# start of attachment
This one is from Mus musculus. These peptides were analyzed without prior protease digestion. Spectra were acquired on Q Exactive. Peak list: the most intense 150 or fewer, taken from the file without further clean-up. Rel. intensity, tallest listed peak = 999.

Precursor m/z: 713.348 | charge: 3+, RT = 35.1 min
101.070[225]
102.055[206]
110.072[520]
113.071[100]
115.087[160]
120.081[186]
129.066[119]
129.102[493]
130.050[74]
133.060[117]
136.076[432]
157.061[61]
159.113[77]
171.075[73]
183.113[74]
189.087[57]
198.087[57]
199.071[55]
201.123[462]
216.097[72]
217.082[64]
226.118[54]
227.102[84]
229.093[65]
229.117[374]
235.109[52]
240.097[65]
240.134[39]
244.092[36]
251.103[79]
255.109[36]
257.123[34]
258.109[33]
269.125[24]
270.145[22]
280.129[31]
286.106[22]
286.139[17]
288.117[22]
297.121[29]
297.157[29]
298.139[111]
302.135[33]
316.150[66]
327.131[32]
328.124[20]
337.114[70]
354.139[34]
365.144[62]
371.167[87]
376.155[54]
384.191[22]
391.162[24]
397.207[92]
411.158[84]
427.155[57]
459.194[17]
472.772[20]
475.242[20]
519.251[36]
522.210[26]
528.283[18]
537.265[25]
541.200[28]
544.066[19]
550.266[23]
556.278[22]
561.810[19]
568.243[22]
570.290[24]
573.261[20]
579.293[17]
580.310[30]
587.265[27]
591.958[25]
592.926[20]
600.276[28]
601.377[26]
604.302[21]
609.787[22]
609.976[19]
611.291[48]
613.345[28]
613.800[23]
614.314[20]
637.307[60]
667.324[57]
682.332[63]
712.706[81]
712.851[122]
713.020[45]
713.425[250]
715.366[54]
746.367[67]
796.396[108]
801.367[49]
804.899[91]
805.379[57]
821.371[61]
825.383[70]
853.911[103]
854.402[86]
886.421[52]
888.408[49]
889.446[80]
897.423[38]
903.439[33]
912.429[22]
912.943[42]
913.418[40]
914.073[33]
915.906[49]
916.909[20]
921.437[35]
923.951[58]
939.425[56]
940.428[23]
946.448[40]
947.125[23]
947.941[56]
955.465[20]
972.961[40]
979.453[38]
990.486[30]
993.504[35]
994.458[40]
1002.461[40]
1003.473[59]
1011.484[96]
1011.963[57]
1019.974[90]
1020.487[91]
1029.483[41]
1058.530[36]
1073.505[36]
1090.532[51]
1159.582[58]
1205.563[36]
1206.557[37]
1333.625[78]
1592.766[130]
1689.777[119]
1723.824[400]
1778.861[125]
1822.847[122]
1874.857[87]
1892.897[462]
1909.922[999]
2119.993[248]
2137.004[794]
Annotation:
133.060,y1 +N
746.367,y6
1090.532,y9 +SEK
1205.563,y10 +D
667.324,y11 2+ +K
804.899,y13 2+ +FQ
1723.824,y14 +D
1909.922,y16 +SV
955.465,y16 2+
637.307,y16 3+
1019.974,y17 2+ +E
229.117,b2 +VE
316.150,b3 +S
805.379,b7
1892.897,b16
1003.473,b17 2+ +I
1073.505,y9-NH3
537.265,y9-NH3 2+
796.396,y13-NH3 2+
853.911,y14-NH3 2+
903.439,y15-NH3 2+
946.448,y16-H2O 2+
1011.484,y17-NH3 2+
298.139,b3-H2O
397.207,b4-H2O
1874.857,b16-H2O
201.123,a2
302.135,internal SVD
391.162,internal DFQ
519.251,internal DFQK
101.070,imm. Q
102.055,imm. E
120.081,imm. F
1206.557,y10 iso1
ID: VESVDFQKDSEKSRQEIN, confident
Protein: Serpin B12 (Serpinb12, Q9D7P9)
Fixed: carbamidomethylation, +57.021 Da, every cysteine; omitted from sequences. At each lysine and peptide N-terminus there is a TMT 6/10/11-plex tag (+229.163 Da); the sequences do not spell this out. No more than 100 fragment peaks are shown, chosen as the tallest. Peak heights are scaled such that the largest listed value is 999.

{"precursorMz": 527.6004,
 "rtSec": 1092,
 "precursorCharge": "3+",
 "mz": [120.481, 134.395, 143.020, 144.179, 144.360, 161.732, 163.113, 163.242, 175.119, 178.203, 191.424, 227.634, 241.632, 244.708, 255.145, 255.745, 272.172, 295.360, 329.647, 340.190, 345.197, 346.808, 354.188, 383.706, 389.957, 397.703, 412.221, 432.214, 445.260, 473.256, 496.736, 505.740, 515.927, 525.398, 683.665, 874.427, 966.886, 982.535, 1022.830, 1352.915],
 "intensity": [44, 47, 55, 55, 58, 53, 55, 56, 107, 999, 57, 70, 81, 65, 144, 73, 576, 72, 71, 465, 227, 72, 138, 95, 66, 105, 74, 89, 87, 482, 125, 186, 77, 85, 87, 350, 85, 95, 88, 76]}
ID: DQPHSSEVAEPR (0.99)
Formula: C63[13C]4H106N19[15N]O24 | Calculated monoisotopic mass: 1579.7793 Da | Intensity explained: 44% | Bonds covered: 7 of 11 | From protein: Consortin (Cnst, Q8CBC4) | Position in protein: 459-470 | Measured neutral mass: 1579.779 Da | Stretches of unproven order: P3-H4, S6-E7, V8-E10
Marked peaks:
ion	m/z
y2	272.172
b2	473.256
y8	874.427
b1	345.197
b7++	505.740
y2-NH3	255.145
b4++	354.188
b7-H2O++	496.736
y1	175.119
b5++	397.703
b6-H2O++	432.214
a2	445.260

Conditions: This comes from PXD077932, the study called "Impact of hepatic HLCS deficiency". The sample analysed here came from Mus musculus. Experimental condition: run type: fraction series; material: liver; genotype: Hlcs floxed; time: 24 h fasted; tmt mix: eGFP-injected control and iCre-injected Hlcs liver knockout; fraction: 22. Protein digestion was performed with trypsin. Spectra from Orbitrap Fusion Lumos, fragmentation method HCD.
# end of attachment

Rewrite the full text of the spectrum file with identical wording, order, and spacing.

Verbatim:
This one is from Mus musculus. These peptides were analyzed without prior protease digestion. Spectra were acquired on Q Exactive. Peak list: the most intense 150 or fewer, taken from the file without further clean-up. Rel. intensity, tallest listed peak = 999.

Precursor m/z: 713.348 | charge: 3+, RT = 35.1 min
101.070[225]
102.055[206]
110.072[520]
113.071[100]
115.087[160]
120.081[186]
129.066[119]
129.102[493]
130.050[74]
133.060[117]
136.076[432]
157.061[61]
159.113[77]
171.075[73]
183.113[74]
189.087[57]
198.087[57]
199.071[55]
201.123[462]
216.097[72]
217.082[64]
226.118[54]
227.102[84]
229.093[65]
229.117[374]
235.109[52]
240.097[65]
240.134[39]
244.092[36]
251.103[79]
255.109[36]
257.123[34]
258.109[33]
269.125[24]
270.145[22]
280.129[31]
286.106[22]
286.139[17]
288.117[22]
297.121[29]
297.157[29]
298.139[111]
302.135[33]
316.150[66]
327.131[32]
328.124[20]
337.114[70]
354.139[34]
365.144[62]
371.167[87]
376.155[54]
384.191[22]
391.162[24]
397.207[92]
411.158[84]
427.155[57]
459.194[17]
472.772[20]
475.242[20]
519.251[36]
522.210[26]
528.283[18]
537.265[25]
541.200[28]
544.066[19]
550.266[23]
556.278[22]
561.810[19]
568.243[22]
570.290[24]
573.261[20]
579.293[17]
580.310[30]
587.265[27]
591.958[25]
592.926[20]
600.276[28]
601.377[26]
604.302[21]
609.787[22]
609.976[19]
611.291[48]
613.345[28]
613.800[23]
614.314[20]
637.307[60]
667.324[57]
682.332[63]
712.706[81]
712.851[122]
713.020[45]
713.425[250]
715.366[54]
746.367[67]
796.396[108]
801.367[49]
804.899[91]
805.379[57]
821.371[61]
825.383[70]
853.911[103]
854.402[86]
886.421[52]
888.408[49]
889.446[80]
897.423[38]
903.439[33]
912.429[22]
912.943[42]
913.418[40]
914.073[33]
915.906[49]
916.909[20]
921.437[35]
923.951[58]
939.425[56]
940.428[23]
946.448[40]
947.125[23]
947.941[56]
955.465[20]
972.961[40]
979.453[38]
990.486[30]
993.504[35]
994.458[40]
1002.461[40]
1003.473[59]
1011.484[96]
1011.963[57]
1019.974[90]
1020.487[91]
1029.483[41]
1058.530[36]
1073.505[36]
1090.532[51]
1159.582[58]
1205.563[36]
1206.557[37]
1333.625[78]
1592.766[130]
1689.777[119]
1723.824[400]
1778.861[125]
1822.847[122]
1874.857[87]
1892.897[462]
1909.922[999]
2119.993[248]
2137.004[794]
Annotation:
133.060,y1 +N
746.367,y6
1090.532,y9 +SEK
1205.563,y10 +D
667.324,y11 2+ +K
804.899,y13 2+ +FQ
1723.824,y14 +D
1909.922,y16 +SV
955.465,y16 2+
637.307,y16 3+
1019.974,y17 2+ +E
229.117,b2 +VE
316.150,b3 +S
805.379,b7
1892.897,b16
1003.473,b17 2+ +I
1073.505,y9-NH3
537.265,y9-NH3 2+
796.396,y13-NH3 2+
853.911,y14-NH3 2+
903.439,y15-NH3 2+
946.448,y16-H2O 2+
1011.484,y17-NH3 2+
298.139,b3-H2O
397.207,b4-H2O
1874.857,b16-H2O
201.123,a2
302.135,internal SVD
391.162,internal DFQ
519.251,internal DFQK
101.070,imm. Q
102.055,imm. E
120.081,imm. F
1206.557,y10 iso1
ID: VESVDFQKDSEKSRQEIN, confident
Protein: Serpin B12 (Serpinb12, Q9D7P9)
Fixed: carbamidomethylation, +57.021 Da, every cysteine; omitted from sequences. At each lysine and peptide N-terminus there is a TMT 6/10/11-plex tag (+229.163 Da); the sequences do not spell this out. No more than 100 fragment peaks are shown, chosen as the tallest. Peak heights are scaled such that the largest listed value is 999.

{"precursorMz": 527.6004,
 "rtSec": 1092,
 "precursorCharge": "3+",
 "mz": [120.481, 134.395, 143.020, 144.179, 144.360, 161.732, 163.113, 163.242, 175.119, 178.203, 191.424, 227.634, 241.632, 244.708, 255.145, 255.745, 272.172, 295.360, 329.647, 340.190, 345.197, 346.808, 354.188, 383.706, 389.957, 397.703, 412.221, 432.214, 445.260, 473.256, 496.736, 505.740, 515.927, 525.398, 683.665, 874.427, 966.886, 982.535, 1022.830, 1352.915],
 "intensity": [44, 47, 55, 55, 58, 53, 55, 56, 107, 999, 57, 70, 81, 65, 144, 73, 576, 72, 71, 465, 227, 72, 138, 95, 66, 105, 74, 89, 87, 482, 125, 186, 77, 85, 87, 350, 85, 95, 88, 76]}
ID: DQPHSSEVAEPR (0.99)
Formula: C63[13C]4H106N19[15N]O24 | Calculated monoisotopic mass: 1579.7793 Da | Intensity explained: 44% | Bonds covered: 7 of 11 | From protein: Consortin (Cnst, Q8CBC4) | Position in protein: 459-470 | Measured neutral mass: 1579.779 Da | Stretches of unproven order: P3-H4, S6-E7, V8-E10
Marked peaks:
ion	m/z
y2	272.172
b2	473.256
y8	874.427
b1	345.197
b7++	505.740
y2-NH3	255.145
b4++	354.188
b7-H2O++	496.736
y1	175.119
b5++	397.703
b6-H2O++	432.214
a2	445.260

Conditions: This comes from PXD077932, the study called "Impact of hepatic HLCS deficiency". The sample analysed here came from Mus musculus. Experimental condition: run type: fraction series; material: liver; genotype: Hlcs floxed; time: 24 h fasted; tmt mix: eGFP-injected control and iCre-injected Hlcs liver knockout; fraction: 22. Protein digestion was performed with trypsin. Spectra from Orbitrap Fusion Lumos, fragmentation method HCD.